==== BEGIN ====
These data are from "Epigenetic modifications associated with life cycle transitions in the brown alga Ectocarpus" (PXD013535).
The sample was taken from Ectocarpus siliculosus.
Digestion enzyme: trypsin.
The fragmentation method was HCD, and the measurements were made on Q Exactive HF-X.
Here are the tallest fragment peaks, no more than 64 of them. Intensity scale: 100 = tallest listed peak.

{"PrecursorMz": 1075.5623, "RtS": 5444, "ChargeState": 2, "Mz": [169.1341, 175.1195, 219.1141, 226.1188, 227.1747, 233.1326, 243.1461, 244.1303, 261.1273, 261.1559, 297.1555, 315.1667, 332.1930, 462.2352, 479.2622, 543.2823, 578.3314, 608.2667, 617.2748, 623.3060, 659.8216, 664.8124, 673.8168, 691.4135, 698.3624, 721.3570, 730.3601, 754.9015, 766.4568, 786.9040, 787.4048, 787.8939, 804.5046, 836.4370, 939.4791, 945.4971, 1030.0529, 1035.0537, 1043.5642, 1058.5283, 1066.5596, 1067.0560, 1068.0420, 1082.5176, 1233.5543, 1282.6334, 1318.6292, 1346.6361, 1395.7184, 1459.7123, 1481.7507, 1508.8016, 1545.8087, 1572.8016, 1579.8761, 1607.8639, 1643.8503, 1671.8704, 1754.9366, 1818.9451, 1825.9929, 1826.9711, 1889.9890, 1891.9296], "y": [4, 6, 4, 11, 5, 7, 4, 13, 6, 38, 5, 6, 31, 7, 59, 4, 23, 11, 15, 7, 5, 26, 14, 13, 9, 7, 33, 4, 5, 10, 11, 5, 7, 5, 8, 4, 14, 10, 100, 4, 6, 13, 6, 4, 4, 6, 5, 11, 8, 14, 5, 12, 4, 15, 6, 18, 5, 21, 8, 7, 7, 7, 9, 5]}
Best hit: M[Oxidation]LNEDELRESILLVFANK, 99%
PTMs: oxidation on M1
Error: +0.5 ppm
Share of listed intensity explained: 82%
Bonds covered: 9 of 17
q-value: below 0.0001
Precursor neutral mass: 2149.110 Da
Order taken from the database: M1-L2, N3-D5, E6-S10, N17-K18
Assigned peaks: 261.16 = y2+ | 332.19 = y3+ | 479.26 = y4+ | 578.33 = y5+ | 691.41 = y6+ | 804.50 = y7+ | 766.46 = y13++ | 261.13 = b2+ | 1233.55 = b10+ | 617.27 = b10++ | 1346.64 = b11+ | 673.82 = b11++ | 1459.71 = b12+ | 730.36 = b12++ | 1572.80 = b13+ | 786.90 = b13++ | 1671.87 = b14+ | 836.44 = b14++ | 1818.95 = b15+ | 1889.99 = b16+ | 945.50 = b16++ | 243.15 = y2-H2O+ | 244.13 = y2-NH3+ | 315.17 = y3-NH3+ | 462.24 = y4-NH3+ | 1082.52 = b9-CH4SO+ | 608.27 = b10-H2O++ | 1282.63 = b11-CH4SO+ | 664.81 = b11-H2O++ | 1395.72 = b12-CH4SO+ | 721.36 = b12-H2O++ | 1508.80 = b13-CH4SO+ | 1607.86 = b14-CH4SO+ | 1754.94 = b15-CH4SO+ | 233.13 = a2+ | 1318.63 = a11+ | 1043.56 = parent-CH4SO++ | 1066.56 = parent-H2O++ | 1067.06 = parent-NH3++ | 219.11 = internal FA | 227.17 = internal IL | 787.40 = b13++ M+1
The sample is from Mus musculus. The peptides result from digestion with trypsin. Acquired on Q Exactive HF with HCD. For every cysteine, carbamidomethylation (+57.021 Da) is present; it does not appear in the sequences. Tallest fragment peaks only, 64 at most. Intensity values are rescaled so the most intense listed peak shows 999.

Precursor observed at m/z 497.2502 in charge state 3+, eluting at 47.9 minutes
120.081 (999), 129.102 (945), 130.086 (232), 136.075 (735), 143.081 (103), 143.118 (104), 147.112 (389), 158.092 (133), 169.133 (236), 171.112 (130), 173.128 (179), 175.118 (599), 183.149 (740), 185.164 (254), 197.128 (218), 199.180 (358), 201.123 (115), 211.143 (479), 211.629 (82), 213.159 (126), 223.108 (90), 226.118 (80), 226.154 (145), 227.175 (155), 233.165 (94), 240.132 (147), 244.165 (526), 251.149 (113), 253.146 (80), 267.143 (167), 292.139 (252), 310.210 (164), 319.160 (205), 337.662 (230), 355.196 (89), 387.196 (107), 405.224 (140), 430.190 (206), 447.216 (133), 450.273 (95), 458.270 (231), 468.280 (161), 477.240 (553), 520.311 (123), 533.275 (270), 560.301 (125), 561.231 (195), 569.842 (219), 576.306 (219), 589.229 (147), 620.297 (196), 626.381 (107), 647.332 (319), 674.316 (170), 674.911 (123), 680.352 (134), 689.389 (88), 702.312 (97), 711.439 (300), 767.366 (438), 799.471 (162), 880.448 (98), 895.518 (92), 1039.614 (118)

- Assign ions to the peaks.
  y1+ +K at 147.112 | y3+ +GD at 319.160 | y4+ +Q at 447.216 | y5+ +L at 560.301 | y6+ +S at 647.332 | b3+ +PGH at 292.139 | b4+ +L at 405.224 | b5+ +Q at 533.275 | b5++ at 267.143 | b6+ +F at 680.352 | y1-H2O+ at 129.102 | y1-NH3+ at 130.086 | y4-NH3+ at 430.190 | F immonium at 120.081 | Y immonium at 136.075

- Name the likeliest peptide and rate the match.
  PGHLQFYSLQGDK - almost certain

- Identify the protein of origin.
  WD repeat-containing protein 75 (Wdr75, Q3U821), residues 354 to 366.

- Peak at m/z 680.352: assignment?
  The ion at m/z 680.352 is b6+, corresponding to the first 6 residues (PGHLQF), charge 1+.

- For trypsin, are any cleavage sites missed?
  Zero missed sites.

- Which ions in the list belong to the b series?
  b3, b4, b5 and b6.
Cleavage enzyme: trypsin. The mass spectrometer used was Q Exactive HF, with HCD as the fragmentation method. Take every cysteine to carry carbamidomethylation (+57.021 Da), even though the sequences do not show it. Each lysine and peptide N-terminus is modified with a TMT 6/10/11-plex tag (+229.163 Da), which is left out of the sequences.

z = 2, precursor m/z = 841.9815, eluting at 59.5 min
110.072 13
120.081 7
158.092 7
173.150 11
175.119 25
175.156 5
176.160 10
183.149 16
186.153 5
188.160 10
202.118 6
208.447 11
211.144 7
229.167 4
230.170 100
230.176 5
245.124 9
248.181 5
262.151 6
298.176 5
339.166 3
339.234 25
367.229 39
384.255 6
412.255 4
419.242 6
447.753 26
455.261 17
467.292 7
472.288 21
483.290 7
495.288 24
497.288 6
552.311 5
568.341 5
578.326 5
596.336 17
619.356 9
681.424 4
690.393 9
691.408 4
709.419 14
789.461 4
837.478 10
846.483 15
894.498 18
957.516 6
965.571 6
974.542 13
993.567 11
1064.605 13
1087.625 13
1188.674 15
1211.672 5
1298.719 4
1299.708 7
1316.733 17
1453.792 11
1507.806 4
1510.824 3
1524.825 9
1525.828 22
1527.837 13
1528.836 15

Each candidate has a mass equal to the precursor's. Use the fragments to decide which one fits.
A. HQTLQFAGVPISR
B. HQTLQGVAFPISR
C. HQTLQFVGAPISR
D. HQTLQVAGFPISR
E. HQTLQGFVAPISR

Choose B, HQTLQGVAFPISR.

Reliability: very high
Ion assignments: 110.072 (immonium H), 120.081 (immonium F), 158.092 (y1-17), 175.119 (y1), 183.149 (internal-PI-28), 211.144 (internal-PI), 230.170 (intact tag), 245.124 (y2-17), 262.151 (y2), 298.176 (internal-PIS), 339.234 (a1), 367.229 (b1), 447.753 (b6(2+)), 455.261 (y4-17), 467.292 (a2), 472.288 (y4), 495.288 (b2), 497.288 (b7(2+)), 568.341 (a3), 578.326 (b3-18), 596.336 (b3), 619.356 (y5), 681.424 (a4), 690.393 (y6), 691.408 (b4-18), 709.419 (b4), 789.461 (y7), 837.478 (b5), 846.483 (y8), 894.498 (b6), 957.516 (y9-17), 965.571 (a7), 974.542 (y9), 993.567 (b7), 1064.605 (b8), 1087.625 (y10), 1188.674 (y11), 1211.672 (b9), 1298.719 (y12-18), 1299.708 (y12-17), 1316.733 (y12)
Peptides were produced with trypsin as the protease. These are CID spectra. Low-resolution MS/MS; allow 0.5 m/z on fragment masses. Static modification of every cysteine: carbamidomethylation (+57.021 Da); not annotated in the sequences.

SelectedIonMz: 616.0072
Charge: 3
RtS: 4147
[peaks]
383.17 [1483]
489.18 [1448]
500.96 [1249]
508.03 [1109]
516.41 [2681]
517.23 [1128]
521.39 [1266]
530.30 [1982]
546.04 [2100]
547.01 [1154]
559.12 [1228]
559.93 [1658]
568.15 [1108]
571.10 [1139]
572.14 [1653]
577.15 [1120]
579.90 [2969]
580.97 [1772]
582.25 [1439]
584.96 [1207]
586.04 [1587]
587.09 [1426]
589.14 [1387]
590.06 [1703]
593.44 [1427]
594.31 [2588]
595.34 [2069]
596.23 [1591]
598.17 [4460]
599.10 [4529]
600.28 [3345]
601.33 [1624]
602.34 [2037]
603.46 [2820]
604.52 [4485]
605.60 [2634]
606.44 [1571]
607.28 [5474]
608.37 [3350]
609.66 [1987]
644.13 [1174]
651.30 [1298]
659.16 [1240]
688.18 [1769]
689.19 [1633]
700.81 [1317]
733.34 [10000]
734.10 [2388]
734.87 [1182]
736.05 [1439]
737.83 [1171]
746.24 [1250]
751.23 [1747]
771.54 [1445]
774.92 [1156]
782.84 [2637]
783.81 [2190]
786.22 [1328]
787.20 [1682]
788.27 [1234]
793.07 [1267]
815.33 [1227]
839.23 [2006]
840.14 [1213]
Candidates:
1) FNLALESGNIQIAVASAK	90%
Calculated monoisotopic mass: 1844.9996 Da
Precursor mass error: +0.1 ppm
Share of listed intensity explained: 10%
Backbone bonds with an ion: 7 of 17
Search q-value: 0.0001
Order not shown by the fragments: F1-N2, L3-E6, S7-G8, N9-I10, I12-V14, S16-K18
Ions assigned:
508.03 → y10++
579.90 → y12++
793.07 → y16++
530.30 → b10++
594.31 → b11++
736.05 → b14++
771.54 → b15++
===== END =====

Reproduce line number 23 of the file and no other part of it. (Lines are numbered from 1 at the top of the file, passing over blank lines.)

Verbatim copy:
- Identify the protein of origin.